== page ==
To take it even further, the ‘truth’ of a moment is usually decided by the authority in charge, and not the actual truth that might be proved.   As an educator, I learned of a case where a high school English teacher put a poem on the final exam.  The students were asked to write an essay on the central theme expressed.  One student wrote an essay that was returned with a barely passing grade and the teacher commented that although they had discussed a theme, it was not the central theme.  The student wrote to the author of the poem and included the exam question, their answer, and the teacher’s response.  The author supported the student’s reading of the central theme.  When all this was brought back to the school for evaluation, the school decision backed the teacher and dismissed the author.  The ‘true’ answer was what the teacher had taught in class, not the author’s stated truth about the poem.

Once I learned of that incident, any time my kids would ask me a question about their homework, I would always begin my answer by saying: ‘are you asking me this because you’re wondering about it, or are you asking me because you’re studying for a test?’  I felt it important to teach my kids that truth has a context.

Over the years, my kids have brought multiple truths to my attention as they encounter them on social media.  By multiple truths, my family has included what Neils Bohr (famous Jewish Nobel Prize winning physicist) observed: “Sometimes the opposite of a fundamental truth is another fundamental truth”.  (It helps when scientists echo what ancient Jewish texts have said all along…but I digress.)  Social media has fun challenges about multiple truths.  For instance, the famous ‘is it blue or is it gold’ dress:

Some people genuinely see this as a white dress with gold, while others genuinely see a blue dress.  Apparently, they’re both correct.

Or, for the math lovers among us:

Due to the order of operations, there is legitimately more than one answer to the equation.

But I’m not referring to misunderstandings, like this one:

  • though you can’t help but love the student who does that…

Nor am I referring to a ‘made-up truth’ that is the result of denial, like every toddler who blames their sibling for the spilled juice, even though all siblings are at school at the moment…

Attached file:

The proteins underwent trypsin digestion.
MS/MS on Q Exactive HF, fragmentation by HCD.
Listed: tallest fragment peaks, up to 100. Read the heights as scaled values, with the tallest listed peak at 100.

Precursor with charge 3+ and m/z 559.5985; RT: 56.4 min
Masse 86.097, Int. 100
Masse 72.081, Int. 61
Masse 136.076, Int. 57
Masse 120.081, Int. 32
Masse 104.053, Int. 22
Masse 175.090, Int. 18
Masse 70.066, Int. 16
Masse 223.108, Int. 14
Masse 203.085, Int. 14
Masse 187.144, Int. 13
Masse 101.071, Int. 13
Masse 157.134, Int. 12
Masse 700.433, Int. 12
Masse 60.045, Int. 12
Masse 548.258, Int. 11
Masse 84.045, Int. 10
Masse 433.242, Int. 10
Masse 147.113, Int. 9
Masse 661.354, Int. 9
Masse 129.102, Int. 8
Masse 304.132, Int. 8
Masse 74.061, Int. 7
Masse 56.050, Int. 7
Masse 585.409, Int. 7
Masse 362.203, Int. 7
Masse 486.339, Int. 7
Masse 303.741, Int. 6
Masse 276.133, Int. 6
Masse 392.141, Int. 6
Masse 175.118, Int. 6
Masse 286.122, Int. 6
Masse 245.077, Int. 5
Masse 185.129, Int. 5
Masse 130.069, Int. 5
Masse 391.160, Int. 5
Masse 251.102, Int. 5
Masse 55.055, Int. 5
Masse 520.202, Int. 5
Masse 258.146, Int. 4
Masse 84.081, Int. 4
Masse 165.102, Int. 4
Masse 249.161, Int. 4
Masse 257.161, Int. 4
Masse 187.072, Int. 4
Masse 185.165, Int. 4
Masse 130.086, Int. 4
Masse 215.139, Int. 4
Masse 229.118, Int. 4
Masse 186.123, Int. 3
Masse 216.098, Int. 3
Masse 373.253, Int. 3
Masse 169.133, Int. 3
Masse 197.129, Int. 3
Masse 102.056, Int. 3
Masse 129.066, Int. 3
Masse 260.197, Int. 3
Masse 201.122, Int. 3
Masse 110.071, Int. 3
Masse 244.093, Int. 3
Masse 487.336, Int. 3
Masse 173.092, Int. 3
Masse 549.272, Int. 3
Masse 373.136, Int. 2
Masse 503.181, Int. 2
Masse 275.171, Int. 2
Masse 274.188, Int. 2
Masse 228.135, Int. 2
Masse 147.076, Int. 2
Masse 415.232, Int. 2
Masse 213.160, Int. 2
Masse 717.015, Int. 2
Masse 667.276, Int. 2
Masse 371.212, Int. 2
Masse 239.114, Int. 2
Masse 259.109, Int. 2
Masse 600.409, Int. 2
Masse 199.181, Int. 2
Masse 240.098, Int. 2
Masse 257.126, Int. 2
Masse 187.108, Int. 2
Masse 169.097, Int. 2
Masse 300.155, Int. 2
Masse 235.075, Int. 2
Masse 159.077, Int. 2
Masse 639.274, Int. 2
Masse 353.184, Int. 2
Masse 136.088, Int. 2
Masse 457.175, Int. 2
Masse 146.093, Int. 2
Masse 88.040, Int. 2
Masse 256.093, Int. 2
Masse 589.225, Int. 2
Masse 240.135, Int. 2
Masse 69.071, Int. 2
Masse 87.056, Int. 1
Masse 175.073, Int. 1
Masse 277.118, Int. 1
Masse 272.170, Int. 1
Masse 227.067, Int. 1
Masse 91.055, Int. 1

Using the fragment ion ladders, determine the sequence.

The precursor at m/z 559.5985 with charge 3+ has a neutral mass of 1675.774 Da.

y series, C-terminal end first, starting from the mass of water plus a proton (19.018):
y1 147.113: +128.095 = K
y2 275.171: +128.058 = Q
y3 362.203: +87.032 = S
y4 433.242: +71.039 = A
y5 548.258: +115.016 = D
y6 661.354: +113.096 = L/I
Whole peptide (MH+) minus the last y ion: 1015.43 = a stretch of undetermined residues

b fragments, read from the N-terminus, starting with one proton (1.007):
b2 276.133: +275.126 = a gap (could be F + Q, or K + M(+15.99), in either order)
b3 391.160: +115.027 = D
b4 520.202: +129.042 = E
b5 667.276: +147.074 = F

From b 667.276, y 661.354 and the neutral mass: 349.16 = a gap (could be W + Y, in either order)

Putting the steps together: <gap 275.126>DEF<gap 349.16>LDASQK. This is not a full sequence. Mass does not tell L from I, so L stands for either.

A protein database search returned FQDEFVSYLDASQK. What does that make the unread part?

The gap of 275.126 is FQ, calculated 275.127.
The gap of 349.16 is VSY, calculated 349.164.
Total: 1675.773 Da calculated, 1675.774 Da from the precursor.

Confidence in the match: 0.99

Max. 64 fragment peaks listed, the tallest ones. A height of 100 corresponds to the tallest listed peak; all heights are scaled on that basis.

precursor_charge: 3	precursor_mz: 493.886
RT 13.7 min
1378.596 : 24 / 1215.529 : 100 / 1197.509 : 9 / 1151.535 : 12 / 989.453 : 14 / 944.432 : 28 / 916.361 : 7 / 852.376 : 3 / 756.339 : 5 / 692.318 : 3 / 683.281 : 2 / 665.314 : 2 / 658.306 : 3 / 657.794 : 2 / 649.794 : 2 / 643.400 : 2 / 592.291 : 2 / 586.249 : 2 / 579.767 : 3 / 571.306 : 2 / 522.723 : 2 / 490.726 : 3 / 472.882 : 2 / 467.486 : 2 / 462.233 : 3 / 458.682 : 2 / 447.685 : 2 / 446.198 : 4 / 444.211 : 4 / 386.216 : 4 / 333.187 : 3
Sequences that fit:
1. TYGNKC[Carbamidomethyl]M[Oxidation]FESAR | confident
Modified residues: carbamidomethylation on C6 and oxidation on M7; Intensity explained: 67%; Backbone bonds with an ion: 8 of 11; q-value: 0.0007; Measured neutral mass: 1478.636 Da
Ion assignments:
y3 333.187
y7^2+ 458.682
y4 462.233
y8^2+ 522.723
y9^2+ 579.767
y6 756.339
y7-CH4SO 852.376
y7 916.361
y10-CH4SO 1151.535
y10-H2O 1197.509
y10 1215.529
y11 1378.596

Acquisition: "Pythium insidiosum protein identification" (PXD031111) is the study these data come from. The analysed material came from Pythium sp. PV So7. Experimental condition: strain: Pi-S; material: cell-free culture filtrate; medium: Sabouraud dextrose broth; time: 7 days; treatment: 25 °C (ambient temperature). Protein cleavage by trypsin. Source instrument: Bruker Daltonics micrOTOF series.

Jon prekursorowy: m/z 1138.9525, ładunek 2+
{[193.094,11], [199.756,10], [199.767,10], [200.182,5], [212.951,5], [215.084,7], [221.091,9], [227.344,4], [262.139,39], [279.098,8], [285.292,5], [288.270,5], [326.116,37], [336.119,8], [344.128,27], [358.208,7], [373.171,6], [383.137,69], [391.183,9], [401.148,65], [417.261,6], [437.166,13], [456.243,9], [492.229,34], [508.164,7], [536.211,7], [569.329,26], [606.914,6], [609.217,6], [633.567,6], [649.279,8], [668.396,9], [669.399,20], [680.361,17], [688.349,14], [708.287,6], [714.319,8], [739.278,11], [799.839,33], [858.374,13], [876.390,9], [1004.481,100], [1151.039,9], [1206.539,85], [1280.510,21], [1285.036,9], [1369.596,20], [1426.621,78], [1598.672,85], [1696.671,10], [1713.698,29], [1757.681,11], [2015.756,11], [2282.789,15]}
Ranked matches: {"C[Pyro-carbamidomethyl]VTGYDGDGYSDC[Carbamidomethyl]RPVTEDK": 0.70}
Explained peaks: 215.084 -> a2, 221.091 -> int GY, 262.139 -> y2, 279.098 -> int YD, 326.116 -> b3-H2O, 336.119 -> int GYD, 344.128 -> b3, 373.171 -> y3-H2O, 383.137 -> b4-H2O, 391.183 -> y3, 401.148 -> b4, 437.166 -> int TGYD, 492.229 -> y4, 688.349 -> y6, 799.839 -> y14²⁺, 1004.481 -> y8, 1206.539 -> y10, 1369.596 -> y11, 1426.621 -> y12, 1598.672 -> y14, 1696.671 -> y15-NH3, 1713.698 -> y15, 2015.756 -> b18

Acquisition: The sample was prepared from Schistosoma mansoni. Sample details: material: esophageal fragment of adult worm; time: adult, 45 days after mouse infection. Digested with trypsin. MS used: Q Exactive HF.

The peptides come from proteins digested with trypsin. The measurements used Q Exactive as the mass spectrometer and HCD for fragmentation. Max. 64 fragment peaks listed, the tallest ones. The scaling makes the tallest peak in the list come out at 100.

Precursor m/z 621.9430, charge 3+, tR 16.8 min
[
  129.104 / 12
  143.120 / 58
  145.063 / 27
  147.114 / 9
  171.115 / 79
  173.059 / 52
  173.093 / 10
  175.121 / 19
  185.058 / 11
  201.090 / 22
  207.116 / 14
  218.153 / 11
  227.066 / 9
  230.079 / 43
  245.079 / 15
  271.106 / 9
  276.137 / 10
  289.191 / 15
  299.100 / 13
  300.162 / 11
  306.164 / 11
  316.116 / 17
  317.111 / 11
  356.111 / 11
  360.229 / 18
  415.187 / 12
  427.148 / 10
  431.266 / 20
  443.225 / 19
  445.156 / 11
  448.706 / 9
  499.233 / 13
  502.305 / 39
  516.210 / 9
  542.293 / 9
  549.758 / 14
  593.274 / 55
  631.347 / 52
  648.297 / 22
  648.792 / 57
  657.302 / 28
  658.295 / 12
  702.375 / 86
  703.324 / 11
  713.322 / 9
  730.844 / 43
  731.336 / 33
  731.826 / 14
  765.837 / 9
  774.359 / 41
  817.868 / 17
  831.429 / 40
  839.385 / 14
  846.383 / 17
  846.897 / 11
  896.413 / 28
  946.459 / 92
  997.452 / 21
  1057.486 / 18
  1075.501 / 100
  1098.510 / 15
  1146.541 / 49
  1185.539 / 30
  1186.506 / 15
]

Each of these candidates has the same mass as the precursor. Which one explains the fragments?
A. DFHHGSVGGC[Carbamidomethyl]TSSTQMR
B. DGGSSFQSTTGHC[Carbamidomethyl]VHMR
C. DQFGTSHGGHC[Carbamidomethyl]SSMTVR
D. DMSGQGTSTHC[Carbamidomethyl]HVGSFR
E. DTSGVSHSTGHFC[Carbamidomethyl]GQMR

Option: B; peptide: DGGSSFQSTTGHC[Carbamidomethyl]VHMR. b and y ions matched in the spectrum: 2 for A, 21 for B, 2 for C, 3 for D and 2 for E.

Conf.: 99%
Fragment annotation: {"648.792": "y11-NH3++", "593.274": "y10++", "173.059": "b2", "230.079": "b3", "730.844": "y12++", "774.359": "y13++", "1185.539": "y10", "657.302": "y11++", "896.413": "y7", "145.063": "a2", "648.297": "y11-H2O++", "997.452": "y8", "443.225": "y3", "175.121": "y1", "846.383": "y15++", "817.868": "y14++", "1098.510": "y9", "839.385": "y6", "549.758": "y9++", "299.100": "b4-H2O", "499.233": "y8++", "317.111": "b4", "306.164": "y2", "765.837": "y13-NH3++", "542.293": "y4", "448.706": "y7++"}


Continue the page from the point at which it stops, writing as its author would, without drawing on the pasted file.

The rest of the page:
Jewish multiple truths refers to the honest perception a person has of what they consider the truth, which is then offered in the open arena of Jewish discussion so others can expand their thinking of what they thought was their truth.  Multiple truth encourages humility within us, since everything I think I believe is now open for listening to someone else’s view — it might also be true.  

In fact, there are so many examples of this in Torah, it’s a challenge to list them.  Several of them occur in this week’s parshah, Toldot.  One of the main instances of multiple truth surrounded Rebecca and Isaac in how they built their family.

Rebecca is pregnant but feels something is wrong — too much activity in her womb.  She seeks an answer from God and is told that what she is feeling is two nations that are struggling within her.  She is also told that the elder will serve the younger.  She trusts this answer completely, to the point that after her children have grown, she will actively deceive her husband so that the younger one (Jacob) gets the covenantal blessing.  Total trust in God, no questions asked.

Isaac, however, has a different experience of the world.  The Torah says that he has bonded to his son Esau because Esau is a hunter (Jacob makes vegetarian soups).  It makes perfect sense that Isaac bonds to the son who hunts, the son who uses a knife to provide food for him.  It’s not a coincidence that Issac, whose father Abraham placed a knife to young Isaac’s throat years before…on God’s orders…now bonds with his son who uses a knife to protect and provide.  What was a threat from his father is now the security from the son.